The Christian Science Monitor reports on a security leak arrest over the not-as-controversial-as-it-should-have-been Wikileaks video of a U.S. helicopter in Iraq killing a bunch of journalists and civilians, which I blogged about in early April. The new details:
The US Army has arrested Specialist Bradley Manning, a soldier deployed in Iraq with the 10th Mountain Division, on charges that he allegedly released classified information. The military is looking at a possible connection between Spc. Manning and WikiLeaks, an online whistleblower organization which in April published a graphic video of an Apache gunship mistakenly shooting civilians, according to Pentagon spokesman Bryan Whitman.
The Manning case marks the third time during the Obama administration that authorities have arrested a suspected leaker.
This "seems to reflect an increasingly aggressive response to unauthorized disclosures of classified information," writes Steven Aftergood, director of the Project on Government Secrecy for the Federation of American Scientists, on his Secrecy News blog.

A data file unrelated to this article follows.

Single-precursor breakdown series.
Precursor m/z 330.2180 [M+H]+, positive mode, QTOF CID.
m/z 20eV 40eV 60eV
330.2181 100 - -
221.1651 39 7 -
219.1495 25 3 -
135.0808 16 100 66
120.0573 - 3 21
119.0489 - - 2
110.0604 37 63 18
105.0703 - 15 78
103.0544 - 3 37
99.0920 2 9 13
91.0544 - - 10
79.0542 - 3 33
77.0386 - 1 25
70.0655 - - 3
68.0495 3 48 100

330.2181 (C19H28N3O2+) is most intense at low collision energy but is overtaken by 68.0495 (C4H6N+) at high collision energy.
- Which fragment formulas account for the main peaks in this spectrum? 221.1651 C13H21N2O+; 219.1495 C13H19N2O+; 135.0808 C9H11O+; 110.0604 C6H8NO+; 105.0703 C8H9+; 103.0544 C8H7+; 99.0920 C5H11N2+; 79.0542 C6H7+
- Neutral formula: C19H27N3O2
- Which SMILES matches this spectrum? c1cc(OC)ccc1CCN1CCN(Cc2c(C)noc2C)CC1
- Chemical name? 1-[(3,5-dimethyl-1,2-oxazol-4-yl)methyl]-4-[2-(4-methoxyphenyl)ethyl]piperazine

Manning is in pretrial custody in Kuwait, according to the Army. Wired.com reported that he was caught after he boasted to a former computer hacker of leaking hundreds of thousands of classified documents and the combat video footage, including the gun camera videos of the deadly 2007 Baghdad incident subsequently posted on WikiLeaks.
The former hacker, Adrian Lamo, turned Manning in to the FBI, according to Wired, which broke the news of the arrest.
Wired's latest on the arrest, which notes Manning was "arrested nearly two weeks ago by the Army's Criminal Investigation Division" and has not yet been formally charged. (The people doing the killing in the leaked video haven't been either, though they weren't arrested.) The person to whom Manning allegedly confessed, in presumed confidence, a hacker named Adrian Lamo, was ironically himself a former contributer of funds to wikileaks, but Wired reports that
Lamo…agonized over the decision to expose Manning — he says he's frequently contacted by hackers who want to talk about their adventures, and he has never considered reporting anyone before. The supposed diplomatic cable leak [he allegedly told Lamo he'd leaked a quarter million classified U.S. embassy cables as well], however, made him believe Manning's actions were genuinely dangerous to U.S. national security.